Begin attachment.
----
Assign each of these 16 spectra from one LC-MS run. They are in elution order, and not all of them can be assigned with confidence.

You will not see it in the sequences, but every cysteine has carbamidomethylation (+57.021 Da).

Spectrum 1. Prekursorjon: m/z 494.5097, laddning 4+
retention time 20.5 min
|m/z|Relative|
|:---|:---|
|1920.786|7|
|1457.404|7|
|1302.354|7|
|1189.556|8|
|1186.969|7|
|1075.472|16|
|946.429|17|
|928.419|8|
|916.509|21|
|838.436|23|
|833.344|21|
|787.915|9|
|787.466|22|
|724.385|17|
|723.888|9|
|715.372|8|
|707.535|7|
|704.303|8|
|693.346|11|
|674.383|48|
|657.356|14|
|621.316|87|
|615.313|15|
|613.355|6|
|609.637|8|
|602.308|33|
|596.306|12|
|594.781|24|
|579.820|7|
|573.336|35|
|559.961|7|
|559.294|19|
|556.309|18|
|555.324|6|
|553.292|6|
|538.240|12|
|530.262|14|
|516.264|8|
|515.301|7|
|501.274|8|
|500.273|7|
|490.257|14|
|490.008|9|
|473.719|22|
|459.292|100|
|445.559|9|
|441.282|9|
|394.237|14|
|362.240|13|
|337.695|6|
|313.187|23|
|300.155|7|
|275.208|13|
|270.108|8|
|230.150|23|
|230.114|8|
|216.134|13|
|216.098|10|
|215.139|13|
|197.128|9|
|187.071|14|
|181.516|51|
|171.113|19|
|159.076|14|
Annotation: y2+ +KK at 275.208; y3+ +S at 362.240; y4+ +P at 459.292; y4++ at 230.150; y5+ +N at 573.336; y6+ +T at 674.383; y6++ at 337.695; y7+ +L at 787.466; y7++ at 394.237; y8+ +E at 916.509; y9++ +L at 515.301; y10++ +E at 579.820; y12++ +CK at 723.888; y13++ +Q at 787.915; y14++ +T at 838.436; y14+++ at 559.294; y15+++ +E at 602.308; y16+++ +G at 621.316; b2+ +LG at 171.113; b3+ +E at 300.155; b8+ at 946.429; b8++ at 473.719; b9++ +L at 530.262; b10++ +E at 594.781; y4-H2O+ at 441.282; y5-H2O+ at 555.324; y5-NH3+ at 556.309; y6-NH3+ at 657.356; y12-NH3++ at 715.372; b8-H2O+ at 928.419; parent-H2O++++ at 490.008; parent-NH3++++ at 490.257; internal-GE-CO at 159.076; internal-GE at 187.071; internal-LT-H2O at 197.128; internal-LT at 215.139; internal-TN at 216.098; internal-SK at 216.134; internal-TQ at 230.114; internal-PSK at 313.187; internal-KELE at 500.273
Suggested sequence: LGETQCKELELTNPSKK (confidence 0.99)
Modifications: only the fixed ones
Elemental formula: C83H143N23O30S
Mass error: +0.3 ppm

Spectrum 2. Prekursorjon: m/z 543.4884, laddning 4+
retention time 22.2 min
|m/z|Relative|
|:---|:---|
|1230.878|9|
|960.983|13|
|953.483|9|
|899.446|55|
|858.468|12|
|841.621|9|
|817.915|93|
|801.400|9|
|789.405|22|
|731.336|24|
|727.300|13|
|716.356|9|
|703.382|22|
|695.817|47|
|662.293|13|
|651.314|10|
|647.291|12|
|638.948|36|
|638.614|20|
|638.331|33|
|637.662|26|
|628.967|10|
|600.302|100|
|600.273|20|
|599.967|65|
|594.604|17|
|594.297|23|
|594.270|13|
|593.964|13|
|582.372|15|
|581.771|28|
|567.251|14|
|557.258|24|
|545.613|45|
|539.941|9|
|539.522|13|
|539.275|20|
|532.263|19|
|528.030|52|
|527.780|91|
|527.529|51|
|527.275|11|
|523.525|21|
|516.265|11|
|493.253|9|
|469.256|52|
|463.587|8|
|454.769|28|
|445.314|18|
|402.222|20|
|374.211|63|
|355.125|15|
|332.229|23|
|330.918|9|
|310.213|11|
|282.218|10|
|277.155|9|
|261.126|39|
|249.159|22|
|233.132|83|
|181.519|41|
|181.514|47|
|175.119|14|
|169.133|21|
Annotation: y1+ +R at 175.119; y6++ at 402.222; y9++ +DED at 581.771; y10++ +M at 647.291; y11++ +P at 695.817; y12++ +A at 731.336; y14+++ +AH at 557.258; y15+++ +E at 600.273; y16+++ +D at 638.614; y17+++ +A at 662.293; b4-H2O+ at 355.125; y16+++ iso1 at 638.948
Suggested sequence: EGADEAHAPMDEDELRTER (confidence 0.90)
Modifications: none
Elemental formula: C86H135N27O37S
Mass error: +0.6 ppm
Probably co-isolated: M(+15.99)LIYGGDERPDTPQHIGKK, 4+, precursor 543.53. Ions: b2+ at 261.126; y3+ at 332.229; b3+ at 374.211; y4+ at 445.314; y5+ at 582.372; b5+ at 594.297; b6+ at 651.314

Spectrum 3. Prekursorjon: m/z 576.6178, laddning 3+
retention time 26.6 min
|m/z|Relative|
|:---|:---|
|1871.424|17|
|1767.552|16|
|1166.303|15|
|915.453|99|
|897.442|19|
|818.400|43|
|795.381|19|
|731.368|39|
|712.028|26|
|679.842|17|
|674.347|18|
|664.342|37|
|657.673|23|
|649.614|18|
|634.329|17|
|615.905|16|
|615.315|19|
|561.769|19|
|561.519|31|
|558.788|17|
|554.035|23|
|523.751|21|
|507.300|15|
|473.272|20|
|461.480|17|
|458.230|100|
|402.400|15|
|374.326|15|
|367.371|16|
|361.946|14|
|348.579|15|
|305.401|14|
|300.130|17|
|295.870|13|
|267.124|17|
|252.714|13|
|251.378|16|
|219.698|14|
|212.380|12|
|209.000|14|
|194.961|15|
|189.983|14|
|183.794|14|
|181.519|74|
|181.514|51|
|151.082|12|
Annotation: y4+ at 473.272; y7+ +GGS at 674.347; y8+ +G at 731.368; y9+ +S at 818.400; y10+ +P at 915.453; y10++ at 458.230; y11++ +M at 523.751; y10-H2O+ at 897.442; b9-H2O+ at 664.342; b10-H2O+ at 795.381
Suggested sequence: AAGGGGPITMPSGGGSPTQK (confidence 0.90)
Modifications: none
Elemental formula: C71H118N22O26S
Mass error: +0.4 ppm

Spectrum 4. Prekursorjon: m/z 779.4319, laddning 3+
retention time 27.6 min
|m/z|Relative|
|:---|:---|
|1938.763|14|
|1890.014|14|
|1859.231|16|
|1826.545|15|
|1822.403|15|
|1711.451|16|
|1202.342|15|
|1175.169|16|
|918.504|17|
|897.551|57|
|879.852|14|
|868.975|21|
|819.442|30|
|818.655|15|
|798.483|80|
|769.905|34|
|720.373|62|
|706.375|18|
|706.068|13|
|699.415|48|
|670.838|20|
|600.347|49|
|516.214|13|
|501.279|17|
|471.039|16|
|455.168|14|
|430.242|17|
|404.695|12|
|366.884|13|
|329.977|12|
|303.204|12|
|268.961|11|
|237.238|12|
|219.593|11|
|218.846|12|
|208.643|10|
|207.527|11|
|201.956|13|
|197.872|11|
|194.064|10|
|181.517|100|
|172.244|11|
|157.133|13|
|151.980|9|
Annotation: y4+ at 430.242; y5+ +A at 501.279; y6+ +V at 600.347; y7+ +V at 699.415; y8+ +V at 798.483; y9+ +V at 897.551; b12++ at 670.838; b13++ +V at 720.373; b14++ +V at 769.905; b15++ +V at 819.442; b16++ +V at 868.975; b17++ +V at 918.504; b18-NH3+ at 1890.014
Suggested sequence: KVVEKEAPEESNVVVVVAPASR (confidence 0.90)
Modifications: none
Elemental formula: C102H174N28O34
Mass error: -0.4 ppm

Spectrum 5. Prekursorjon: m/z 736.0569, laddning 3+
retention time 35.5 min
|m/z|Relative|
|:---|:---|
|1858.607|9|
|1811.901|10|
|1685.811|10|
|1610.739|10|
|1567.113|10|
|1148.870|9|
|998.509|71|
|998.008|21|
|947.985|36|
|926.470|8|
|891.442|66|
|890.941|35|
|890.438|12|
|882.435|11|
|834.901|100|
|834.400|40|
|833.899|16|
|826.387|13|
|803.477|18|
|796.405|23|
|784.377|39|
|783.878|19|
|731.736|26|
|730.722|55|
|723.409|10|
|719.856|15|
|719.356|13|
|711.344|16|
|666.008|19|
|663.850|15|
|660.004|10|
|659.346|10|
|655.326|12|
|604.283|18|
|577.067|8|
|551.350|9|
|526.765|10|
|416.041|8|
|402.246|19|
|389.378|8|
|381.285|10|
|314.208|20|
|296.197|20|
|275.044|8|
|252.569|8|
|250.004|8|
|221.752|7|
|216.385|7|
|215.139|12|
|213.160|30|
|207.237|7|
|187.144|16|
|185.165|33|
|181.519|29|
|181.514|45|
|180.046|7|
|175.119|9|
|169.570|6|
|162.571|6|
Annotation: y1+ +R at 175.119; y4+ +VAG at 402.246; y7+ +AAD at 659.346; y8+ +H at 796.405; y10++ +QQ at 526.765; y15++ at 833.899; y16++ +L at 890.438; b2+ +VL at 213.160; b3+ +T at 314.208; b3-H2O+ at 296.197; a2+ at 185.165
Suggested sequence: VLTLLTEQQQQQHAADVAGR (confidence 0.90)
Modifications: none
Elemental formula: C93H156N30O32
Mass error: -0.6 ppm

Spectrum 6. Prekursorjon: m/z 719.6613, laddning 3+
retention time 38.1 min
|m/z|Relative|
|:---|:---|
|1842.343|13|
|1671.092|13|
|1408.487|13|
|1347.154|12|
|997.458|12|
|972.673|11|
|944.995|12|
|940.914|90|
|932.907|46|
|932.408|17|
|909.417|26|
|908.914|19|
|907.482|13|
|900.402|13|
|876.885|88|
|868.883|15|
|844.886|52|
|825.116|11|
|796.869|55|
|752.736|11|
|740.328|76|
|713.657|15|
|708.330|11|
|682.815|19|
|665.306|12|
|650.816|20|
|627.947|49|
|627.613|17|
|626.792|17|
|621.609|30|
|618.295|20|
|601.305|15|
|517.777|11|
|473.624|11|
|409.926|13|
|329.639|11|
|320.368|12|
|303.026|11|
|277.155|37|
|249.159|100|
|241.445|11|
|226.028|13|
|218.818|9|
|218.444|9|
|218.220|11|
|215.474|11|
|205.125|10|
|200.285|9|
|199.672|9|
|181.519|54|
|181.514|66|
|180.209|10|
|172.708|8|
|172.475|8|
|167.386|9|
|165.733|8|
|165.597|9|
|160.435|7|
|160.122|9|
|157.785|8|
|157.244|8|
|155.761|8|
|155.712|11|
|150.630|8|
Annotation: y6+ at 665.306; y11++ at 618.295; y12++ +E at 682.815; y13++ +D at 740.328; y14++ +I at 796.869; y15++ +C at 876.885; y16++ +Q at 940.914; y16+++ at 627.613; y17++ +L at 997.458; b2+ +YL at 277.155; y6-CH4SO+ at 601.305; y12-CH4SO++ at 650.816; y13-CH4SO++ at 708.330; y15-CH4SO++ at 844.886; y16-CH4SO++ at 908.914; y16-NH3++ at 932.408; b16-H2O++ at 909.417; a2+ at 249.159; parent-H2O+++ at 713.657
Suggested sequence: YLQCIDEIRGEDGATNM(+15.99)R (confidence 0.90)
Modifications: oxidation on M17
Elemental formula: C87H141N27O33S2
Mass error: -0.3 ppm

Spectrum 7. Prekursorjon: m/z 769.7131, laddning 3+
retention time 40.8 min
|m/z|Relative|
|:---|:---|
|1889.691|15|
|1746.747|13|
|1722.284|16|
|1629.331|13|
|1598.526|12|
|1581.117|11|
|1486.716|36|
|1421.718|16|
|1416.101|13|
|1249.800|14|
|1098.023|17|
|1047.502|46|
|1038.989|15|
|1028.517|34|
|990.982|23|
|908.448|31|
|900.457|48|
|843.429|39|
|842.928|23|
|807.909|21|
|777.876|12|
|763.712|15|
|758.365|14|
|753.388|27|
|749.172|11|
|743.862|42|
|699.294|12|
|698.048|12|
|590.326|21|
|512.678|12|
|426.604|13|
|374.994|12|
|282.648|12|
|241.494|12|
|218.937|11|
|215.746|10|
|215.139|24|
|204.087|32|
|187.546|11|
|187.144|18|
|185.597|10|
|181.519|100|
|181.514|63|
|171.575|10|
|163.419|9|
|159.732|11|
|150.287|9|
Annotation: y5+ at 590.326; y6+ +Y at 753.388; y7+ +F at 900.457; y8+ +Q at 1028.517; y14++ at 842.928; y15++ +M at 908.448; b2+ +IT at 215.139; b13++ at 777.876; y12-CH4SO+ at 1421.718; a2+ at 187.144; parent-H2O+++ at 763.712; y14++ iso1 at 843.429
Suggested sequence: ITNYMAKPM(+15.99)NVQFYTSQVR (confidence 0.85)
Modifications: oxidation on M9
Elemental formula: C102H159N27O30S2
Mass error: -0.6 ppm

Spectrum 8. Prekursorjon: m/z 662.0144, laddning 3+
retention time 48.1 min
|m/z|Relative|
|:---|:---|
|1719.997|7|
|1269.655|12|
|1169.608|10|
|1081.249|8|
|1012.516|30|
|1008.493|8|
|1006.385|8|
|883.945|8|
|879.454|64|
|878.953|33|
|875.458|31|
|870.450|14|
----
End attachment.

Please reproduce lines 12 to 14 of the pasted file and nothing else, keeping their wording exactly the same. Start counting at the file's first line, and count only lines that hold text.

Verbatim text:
|1075.472|16|
|946.429|17|
|928.419|8|